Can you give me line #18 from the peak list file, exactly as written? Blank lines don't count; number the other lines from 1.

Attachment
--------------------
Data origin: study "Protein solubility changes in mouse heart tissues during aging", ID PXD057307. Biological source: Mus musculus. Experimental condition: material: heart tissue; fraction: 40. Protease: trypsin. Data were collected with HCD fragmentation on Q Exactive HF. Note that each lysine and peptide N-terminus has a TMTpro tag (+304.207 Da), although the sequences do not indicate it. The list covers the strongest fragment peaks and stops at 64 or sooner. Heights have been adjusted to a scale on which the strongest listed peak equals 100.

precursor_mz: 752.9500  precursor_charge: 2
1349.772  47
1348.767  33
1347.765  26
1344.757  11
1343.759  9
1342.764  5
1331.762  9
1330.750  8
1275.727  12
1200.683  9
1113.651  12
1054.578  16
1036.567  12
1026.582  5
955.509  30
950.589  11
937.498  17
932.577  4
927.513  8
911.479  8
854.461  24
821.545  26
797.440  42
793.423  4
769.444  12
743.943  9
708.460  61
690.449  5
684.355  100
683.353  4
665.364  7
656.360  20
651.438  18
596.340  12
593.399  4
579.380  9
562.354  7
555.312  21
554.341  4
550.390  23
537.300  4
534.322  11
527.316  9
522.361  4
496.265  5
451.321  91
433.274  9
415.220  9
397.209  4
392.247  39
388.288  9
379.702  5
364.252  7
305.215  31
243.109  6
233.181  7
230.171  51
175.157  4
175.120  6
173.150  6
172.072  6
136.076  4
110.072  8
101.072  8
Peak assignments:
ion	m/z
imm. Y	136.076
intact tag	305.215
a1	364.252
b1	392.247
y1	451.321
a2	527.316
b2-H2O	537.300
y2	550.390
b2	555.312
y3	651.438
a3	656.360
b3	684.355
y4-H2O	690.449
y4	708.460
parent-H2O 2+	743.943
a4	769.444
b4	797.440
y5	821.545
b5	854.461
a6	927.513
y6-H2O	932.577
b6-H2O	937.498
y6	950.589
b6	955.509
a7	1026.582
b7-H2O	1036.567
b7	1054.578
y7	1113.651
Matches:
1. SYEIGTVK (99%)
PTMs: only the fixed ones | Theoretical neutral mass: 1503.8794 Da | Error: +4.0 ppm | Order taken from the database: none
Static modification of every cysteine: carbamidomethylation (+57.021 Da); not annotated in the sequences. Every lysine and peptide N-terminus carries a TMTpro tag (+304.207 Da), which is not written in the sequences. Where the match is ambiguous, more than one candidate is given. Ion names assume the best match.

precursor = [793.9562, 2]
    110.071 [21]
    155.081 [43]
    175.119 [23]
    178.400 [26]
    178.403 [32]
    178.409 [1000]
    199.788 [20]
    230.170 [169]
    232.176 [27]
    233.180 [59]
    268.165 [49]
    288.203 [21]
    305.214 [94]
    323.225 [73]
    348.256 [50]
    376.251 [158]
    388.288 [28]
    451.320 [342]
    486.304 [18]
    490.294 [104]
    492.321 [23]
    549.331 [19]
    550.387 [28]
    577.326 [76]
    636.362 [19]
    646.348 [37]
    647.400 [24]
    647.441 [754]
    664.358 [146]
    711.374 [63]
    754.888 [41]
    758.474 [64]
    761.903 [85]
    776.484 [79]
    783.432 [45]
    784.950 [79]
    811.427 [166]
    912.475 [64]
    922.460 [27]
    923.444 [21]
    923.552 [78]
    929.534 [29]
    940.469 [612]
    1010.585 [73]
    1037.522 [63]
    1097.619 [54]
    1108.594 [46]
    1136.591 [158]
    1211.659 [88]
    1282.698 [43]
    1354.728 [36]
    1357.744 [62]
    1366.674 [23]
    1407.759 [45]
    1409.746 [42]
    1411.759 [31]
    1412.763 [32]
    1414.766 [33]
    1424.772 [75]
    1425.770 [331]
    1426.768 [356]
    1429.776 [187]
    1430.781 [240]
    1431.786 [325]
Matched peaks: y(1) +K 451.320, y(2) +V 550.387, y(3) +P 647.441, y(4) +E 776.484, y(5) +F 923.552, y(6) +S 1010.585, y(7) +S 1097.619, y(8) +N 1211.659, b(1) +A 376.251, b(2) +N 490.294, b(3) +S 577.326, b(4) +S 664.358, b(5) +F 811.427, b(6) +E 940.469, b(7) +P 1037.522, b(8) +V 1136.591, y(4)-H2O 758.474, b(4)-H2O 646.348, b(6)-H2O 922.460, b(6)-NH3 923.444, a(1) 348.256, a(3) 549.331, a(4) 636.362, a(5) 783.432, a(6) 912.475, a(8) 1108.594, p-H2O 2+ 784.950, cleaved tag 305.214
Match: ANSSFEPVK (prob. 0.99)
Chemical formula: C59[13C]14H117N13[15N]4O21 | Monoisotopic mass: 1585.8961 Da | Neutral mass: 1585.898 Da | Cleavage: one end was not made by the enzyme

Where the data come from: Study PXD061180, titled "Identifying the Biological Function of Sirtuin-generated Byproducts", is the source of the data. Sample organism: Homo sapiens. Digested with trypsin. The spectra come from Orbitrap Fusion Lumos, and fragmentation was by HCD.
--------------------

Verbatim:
950.589  11